The Garden Walls of Providence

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   I promised Providence stories after the DPZ-designed community won the NAHB’s National Community of the Year… let’s start off with something Providence does well that breaks rules. Frontage fences are typically limited to a height of 40 inches or less in traditional neighborhoods across the US, but I noticed on a trip to Charleston several years ago that houses there often have brick garden walls up to eight feet tall or sometimes more that come right up to the sidewalk.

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Charleston garden wall

   When I see something that breaks rules but looks good, I have to ask myself “why is that OK?” What I realized was that if there had been wood stockade fences that tall right on the sidewalk, they would have been oppressive. But because they were well-detailed brick or stucco garden walls, they compensated for their height by being beautiful.

   There was another benefit it took me longer to figure out: because a good garden wall has piers every few feet, it modulates the view every 2-3 steps as you walk along, making the walk more interesting than a continuous smooth wall. An 8’ wall right beside the sidewalk also creates as much enclosure as a 30’ tall building standing 25’ away. So a good garden wall enhances Walk Appeal in at least these two ways, making the street a more interesting place to walk.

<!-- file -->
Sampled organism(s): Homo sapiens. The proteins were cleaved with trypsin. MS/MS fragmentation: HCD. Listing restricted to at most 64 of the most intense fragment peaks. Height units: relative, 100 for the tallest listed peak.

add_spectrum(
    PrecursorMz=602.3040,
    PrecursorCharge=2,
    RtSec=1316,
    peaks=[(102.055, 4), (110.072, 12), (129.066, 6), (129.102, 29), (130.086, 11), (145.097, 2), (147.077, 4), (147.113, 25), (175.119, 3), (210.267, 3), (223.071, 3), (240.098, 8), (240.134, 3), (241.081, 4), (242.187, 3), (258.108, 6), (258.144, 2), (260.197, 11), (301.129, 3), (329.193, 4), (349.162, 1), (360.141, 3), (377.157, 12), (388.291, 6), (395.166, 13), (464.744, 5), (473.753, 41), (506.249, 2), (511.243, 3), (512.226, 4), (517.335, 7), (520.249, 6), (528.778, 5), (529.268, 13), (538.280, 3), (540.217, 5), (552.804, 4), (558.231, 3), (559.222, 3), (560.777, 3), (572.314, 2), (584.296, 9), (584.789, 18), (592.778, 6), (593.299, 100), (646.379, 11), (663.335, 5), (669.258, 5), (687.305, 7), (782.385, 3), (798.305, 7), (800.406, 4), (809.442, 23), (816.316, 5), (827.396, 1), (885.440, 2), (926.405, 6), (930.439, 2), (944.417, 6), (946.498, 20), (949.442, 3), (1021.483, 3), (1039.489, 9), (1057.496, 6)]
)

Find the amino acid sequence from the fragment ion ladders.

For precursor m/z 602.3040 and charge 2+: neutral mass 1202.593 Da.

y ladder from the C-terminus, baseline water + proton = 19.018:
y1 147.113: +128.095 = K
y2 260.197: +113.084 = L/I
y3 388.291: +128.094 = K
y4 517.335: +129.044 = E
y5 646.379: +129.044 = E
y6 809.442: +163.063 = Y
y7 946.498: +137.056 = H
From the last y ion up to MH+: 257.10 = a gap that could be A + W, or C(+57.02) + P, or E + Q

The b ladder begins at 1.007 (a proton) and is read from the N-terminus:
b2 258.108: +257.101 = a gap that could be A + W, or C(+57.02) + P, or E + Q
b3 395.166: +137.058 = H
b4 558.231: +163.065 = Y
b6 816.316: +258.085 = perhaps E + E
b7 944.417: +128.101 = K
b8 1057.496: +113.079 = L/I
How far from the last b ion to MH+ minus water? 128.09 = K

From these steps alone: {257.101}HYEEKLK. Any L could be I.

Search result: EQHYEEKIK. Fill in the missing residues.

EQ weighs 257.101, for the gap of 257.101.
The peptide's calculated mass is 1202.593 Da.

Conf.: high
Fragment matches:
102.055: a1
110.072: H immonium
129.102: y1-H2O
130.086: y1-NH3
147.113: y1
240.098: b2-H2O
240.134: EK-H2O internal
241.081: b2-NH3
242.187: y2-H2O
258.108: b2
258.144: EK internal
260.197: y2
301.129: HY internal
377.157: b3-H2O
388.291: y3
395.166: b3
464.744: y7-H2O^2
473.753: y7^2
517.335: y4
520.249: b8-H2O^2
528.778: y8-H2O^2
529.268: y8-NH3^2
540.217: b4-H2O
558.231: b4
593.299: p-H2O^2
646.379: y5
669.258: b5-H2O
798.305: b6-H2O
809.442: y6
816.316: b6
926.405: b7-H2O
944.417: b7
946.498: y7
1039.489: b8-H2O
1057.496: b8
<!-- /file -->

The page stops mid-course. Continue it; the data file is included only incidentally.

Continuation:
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Providence garden wall

   When I returned from Charleston, I decided to try out the lessons I’d learned there at Providence, where I’ve served as Town Architect almost since the beginning. Town Founders David and Todd Slyman have always had a keen interest in getting the fences right from the very beginning, so I was confident they would listen. I was right. We started with Todd’s house, which was just being designed at the time. We decided to allow garden walls only on side streets to begin with, in case we didn’t get it right. A side street is one where the sides of the buildings meet the street; a front street is one where the fronts of the buildings meet the streets.

   It was a great success. We now have several garden walls on side streets at Providence, and the lessons learned there are informing the next neighborhood on the hilltop across the stream. There, because a lot of the houses are built on the brow of the hill overlooking the stream below, it is necessary to have motor court entries on those streets. And because we’ve gotten gotten good at garden walls in the valley, we’ve done a pretty good job on the hilltop from the very beginning.


   ~Steve Mouzon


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